The potential threats of climate change and global warming may have an exceptionally larger impact on Florida compared to the rest of the nation. Currently, there are numerous communities that are built near the water and that are barely above the present sea level that could be in danger of disappearing.
Therefore, we wanted to find out if residents of the at-risk areas have been making changes to their long-term plans. We got in touch with one family who has done just that, uprooting their once thought to be permanent roots in southern Florida for a new life further north.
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Climate Change Concerns
There is growing research and evidence that rising temperatures will have numerous consequences on the world’s climate. The first concern would be the possible erosion of the current coastline. Today’s sandy beaches may become tomorrow’s underwater continental shelf. It could be that the new shoreline starts as far inland as Sweetwater or Coral Springs, which would not leave much more room for inhabitable land since the Everglades are also directly adjacent.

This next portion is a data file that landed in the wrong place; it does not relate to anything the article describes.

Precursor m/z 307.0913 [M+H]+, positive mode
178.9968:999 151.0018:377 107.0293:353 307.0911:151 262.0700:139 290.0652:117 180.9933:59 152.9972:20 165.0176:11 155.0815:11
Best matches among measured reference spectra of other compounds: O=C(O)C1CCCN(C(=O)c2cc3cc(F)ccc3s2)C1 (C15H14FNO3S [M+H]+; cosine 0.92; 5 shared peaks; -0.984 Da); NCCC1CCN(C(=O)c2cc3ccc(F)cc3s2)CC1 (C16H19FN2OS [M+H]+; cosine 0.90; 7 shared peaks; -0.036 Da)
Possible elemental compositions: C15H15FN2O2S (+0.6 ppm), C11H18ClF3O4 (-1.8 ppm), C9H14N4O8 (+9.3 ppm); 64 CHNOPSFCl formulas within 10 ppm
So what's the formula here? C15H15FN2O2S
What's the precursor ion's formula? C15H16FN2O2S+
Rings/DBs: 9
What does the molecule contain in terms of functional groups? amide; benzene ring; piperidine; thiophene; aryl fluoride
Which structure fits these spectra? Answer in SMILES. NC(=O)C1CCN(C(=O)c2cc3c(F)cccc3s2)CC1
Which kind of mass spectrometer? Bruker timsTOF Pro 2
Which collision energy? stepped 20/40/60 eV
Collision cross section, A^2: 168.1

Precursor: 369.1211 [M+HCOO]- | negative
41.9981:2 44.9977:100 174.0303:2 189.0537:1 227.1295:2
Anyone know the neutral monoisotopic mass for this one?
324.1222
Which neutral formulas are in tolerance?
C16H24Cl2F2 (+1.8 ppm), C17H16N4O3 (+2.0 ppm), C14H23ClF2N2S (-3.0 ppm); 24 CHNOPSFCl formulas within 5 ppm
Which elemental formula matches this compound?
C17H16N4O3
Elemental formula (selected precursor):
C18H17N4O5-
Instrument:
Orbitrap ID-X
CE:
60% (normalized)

Rising sea levels would also directly affect properties close to the shorelines as well as any community that is only marginally above the current sea level. That could mean cities like West Perrine, Doral, and Sea Ranch Lakes could all become underwater. Elevated water levels could then cause more widespread flooding in parts of the state that are currently not as prone to water emergencies.
On top of that, there is the risk of water contamination. This threat is usually overlooked, but it is possible that the saltwater from the Atlantic Ocean could make its way further inland and mix with the current freshwater supply. The drinking water could also become polluted by sewage that could start to leak from an overtaxed piping system.
We think another significant consequence of this phenomenon is its varying impact on the different parts of the socioeconomic structure of each community. Those who can afford to move to higher ground will leave behind those who are not able to change their location.
Of course, it is also possible that cities and local governments start to legitimately plan and provide resources to mitigate these concerns. Many large cities, such as Miami, have been developing a strategy to fight back and are quite confident that they will be able to adapt to the rising sea levels.
Similarly, we could rely on the ingenuity of mankind and the continuing advances in technologies to deliver a breakthrough that would further accelerate our defense against climate change issues. However, all of these are just speculative thoughts and we cannot be certain if these coastal cities will be able to actively manage and adapt to a new climate if it comes.
With all of these potential concerns, we wanted to see what the current residents of southern Florida thought about the situation and if they were planning on doing something about it.